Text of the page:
On Monday, BP agreed to receive $4 billion from Anadarko Petroleum Co., its partner in the well that gushed oil into the Gulf of Mexico last year. As The New York Times reported:
The settlement ends a long dispute between BP, which operated the well in the gulf, and Anadarko, which owned a 25 percent stake, about accepting responsibility for compensating those affected by one of the worst oil spills ever in the United States.
Anadarko had been arguing that it shouldn't have to pay for the spill since BP had been negligent. But as Reuters explains, pursuing this argument could have made the total costs of the spill far more expensive for BP, and eventually for them:
As a 25 percent partner in the Macondo well, Anadarko is on the hook for 25 percent of the costs of cleaning up the spill, compensating those affected, and paying government fines. It could only avoid this responsibility if it proved BP had been grossly negligent -- something which could, potentially, have added around $18 billion to the total amount of fines BP faced.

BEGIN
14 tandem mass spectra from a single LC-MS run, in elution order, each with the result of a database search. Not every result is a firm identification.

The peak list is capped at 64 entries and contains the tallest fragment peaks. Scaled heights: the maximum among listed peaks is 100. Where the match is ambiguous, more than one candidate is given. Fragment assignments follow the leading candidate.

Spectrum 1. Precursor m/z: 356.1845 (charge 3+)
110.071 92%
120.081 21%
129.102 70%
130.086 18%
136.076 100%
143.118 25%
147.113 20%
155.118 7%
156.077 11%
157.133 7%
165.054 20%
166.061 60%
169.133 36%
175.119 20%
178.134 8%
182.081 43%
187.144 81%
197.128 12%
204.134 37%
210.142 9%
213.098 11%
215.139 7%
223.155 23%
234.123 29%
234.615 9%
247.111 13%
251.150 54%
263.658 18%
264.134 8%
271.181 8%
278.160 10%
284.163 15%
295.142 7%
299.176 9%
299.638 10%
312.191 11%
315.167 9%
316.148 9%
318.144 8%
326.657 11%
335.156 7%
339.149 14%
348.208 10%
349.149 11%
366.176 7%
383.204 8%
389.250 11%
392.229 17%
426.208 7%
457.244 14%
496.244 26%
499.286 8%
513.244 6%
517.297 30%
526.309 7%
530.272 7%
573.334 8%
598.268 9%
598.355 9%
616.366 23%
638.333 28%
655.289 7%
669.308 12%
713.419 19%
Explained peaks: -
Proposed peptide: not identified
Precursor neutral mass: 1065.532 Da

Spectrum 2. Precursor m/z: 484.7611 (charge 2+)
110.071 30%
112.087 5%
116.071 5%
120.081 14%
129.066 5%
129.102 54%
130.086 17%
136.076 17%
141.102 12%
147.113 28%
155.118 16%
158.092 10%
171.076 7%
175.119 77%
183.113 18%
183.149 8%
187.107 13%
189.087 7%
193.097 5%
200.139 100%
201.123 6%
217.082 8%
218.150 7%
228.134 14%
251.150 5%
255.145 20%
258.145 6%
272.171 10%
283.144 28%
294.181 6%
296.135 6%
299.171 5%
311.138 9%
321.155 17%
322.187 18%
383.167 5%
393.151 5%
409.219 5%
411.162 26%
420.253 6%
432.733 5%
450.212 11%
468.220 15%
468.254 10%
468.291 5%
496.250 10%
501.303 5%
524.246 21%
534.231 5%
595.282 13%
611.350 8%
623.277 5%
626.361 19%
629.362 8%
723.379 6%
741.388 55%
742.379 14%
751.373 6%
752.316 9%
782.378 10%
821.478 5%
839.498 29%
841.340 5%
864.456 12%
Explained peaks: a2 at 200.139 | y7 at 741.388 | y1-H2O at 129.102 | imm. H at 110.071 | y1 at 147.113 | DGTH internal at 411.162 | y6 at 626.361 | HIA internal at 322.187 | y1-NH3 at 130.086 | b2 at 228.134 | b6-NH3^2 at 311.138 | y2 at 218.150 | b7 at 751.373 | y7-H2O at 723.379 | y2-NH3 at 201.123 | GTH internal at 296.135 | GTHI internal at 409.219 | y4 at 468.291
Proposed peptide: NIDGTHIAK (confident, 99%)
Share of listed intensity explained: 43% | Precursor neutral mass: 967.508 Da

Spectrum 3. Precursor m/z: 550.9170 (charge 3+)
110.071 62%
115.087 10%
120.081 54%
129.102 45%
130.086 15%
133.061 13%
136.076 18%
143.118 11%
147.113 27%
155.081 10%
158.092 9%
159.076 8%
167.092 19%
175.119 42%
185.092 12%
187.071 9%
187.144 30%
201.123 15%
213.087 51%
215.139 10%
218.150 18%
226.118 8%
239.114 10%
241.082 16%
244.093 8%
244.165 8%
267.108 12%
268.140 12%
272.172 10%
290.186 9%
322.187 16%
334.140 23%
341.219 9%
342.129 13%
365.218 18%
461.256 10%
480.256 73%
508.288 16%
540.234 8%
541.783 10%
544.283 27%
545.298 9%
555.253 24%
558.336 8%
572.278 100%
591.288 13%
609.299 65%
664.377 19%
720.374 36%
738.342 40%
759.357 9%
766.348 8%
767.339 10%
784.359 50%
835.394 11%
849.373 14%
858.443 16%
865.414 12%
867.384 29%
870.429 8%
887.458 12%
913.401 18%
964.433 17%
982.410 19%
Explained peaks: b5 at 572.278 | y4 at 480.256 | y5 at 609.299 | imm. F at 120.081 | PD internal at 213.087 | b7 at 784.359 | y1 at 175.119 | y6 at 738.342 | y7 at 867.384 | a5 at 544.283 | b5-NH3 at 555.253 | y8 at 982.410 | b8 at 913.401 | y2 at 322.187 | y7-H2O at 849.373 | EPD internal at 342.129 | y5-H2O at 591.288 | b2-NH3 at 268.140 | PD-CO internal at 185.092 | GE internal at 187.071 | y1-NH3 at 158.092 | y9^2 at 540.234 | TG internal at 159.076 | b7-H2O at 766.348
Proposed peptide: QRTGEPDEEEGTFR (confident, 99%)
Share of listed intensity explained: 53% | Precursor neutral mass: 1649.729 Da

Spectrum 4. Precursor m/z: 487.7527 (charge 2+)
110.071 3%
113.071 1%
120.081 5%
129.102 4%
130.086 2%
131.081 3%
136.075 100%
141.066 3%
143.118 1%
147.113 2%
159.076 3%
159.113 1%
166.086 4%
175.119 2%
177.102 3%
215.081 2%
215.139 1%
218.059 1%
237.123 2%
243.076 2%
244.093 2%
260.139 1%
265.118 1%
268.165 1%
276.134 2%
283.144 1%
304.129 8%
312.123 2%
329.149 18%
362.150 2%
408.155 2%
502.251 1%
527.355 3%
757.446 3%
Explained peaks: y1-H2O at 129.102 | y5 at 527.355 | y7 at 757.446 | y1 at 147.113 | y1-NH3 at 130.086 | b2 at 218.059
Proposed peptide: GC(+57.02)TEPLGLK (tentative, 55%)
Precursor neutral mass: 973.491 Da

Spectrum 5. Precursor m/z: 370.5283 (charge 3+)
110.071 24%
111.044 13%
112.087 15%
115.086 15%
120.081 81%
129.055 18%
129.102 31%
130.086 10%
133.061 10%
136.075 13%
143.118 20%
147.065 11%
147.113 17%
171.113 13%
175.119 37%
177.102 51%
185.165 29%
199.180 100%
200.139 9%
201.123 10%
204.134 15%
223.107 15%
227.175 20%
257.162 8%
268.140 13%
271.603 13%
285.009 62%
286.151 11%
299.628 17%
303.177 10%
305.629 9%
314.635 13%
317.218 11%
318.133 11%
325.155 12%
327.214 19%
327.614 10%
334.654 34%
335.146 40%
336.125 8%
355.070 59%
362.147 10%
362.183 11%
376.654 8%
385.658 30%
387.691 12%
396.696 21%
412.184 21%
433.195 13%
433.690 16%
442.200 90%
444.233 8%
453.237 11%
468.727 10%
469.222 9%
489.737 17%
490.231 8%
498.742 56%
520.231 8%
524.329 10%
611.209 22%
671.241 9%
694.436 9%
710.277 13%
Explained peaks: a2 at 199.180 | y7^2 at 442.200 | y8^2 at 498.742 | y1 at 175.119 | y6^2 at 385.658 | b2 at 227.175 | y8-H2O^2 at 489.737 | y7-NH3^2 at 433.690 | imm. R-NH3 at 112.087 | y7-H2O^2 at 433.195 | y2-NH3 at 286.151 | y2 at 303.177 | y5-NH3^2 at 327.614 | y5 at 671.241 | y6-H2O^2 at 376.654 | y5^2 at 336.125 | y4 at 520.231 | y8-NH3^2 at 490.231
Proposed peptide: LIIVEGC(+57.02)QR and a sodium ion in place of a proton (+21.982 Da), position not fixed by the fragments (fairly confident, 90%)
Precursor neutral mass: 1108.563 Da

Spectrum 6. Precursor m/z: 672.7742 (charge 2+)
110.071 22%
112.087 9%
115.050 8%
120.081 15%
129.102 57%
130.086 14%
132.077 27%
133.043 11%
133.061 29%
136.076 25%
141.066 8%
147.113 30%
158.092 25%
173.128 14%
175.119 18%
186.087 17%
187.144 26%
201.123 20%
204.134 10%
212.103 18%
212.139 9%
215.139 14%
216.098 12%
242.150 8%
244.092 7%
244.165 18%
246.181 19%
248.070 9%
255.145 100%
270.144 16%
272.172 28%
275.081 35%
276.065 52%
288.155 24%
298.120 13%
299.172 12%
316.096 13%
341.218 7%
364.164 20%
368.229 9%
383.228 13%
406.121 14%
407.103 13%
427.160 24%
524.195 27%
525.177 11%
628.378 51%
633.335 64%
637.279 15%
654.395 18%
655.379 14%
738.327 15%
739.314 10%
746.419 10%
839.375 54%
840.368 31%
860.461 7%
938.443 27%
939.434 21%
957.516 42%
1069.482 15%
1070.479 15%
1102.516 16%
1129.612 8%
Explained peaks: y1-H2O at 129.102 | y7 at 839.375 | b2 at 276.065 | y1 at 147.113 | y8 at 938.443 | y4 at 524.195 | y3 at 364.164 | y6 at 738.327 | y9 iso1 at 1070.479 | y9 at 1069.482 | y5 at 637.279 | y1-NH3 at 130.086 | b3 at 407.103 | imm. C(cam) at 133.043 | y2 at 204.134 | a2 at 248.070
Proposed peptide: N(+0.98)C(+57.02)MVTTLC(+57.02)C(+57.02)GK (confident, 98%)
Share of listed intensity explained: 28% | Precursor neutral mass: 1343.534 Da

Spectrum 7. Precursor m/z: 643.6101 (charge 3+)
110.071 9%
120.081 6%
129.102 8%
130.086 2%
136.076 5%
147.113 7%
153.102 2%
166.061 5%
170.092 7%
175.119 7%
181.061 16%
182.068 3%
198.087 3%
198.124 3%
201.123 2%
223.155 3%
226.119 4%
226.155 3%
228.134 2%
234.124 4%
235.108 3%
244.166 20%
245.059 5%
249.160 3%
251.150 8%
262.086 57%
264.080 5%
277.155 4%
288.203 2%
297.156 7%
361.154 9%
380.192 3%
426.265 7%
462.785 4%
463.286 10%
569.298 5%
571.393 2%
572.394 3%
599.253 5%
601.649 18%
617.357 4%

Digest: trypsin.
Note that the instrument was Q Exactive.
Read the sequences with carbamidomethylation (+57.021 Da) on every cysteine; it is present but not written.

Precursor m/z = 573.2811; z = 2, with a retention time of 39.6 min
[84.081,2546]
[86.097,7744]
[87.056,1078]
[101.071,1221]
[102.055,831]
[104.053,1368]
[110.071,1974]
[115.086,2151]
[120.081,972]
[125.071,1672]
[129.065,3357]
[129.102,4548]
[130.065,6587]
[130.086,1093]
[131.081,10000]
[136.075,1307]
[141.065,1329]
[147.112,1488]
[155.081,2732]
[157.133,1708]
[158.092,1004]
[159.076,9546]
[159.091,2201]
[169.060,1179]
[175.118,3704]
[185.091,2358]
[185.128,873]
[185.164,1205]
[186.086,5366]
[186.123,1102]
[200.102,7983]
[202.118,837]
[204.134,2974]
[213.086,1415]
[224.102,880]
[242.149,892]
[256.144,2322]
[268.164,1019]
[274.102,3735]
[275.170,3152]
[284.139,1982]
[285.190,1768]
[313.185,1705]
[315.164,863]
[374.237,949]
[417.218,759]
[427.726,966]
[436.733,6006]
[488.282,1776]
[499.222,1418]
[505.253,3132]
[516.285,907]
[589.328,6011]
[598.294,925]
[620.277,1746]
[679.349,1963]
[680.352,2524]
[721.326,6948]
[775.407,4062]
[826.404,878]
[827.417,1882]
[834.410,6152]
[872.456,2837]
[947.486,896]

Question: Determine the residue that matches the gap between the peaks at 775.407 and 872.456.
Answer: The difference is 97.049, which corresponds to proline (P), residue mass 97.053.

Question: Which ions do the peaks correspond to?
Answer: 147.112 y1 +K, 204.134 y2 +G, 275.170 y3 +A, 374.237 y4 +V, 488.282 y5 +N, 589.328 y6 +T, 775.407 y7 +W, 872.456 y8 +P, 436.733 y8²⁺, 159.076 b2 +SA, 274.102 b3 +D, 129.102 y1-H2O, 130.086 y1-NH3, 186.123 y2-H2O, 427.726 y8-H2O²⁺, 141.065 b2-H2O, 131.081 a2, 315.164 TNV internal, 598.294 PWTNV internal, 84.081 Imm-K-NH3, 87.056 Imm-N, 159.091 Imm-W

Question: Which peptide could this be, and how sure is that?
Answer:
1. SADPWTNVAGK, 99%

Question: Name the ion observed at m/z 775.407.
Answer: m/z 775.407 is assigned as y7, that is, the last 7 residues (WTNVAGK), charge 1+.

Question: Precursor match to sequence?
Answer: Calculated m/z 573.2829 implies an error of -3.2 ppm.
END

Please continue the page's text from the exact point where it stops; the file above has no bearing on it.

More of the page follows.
Fines for leaking oil into U.S. waters are leveled at a level of $1,100 per barrel, or $4,300 if gross negligence is proven. The government has said the Macondo well leaked almost 5 million barrels into the sea. BP has said the total bill for the oil spill, including government fines, for which it has taken charges of $3.5 billion and research grants of $500 million, will be $42 billion. This suggests Anadarko could have faced a total bill of up to $9.5 billion.
On Friday, the AFP cited BP executive Ray Dempsey saying that $7 Billion in compensation claims have been paid out by the oil company to victims of the April 2010 oil spill. The $4 billion dollar settlement payment will be added to $20 billion trust that will be used to compensate victims, The Times reports.
This article is from the archive of our partner The Wire.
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